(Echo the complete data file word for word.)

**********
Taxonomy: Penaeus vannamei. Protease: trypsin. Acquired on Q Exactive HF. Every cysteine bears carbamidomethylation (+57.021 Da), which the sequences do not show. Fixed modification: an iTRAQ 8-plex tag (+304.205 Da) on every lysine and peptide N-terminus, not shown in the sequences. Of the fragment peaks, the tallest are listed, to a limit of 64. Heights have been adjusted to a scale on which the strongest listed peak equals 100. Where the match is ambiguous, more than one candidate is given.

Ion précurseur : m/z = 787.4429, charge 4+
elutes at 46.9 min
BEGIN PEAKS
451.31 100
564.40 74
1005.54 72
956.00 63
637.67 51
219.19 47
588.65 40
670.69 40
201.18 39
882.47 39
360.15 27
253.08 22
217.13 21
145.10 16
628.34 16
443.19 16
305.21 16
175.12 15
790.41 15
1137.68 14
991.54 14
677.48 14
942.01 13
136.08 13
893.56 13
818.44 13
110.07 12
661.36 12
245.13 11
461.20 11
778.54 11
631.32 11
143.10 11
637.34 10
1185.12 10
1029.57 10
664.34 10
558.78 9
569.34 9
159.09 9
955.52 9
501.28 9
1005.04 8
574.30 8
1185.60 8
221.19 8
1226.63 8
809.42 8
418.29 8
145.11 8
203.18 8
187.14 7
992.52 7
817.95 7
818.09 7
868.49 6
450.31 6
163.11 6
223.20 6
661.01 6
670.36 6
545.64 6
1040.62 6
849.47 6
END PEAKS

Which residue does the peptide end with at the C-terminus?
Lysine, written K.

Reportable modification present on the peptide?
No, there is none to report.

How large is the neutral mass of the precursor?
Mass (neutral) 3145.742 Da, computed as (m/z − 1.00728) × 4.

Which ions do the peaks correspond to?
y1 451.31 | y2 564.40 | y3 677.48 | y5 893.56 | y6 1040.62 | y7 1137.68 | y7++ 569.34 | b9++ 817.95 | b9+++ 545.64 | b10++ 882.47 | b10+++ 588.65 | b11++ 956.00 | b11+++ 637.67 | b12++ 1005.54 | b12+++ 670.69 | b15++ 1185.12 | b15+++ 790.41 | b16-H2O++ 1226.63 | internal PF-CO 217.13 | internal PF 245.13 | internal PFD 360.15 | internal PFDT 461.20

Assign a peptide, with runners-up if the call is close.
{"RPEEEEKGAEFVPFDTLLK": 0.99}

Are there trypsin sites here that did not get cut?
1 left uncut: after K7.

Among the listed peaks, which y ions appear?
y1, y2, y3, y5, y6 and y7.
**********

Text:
Taxonomy: Penaeus vannamei. Protease: trypsin. Acquired on Q Exactive HF. Every cysteine bears carbamidomethylation (+57.021 Da), which the sequences do not show. Fixed modification: an iTRAQ 8-plex tag (+304.205 Da) on every lysine and peptide N-terminus, not shown in the sequences. Of the fragment peaks, the tallest are listed, to a limit of 64. Heights have been adjusted to a scale on which the strongest listed peak equals 100. Where the match is ambiguous, more than one candidate is given.

Ion précurseur : m/z = 787.4429, charge 4+
elutes at 46.9 min
BEGIN PEAKS
451.31 100
564.40 74
1005.54 72
956.00 63
637.67 51
219.19 47
588.65 40
670.69 40
201.18 39
882.47 39
360.15 27
253.08 22
217.13 21
145.10 16
628.34 16
443.19 16
305.21 16
175.12 15
790.41 15
1137.68 14
991.54 14
677.48 14
942.01 13
136.08 13
893.56 13
818.44 13
110.07 12
661.36 12
245.13 11
461.20 11
778.54 11
631.32 11
143.10 11
637.34 10
1185.12 10
1029.57 10
664.34 10
558.78 9
569.34 9
159.09 9
955.52 9
501.28 9
1005.04 8
574.30 8
1185.60 8
221.19 8
1226.63 8
809.42 8
418.29 8
145.11 8
203.18 8
187.14 7
992.52 7
817.95 7
818.09 7
868.49 6
450.31 6
163.11 6
223.20 6
661.01 6
670.36 6
545.64 6
1040.62 6
849.47 6
END PEAKS

Which residue does the peptide end with at the C-terminus?
Lysine, written K.

Reportable modification present on the peptide?
No, there is none to report.

How large is the neutral mass of the precursor?
Mass (neutral) 3145.742 Da, computed as (m/z − 1.00728) × 4.

Which ions do the peaks correspond to?
y1 451.31 | y2 564.40 | y3 677.48 | y5 893.56 | y6 1040.62 | y7 1137.68 | y7++ 569.34 | b9++ 817.95 | b9+++ 545.64 | b10++ 882.47 | b10+++ 588.65 | b11++ 956.00 | b11+++ 637.67 | b12++ 1005.54 | b12+++ 670.69 | b15++ 1185.12 | b15+++ 790.41 | b16-H2O++ 1226.63 | internal PF-CO 217.13 | internal PF 245.13 | internal PFD 360.15 | internal PFDT 461.20

Assign a peptide, with runners-up if the call is close.
{"RPEEEEKGAEFVPFDTLLK": 0.99}

Are there trypsin sites here that did not get cut?
1 left uncut: after K7.

Among the listed peaks, which y ions appear?
y1, y2, y3, y5, y6 and y7.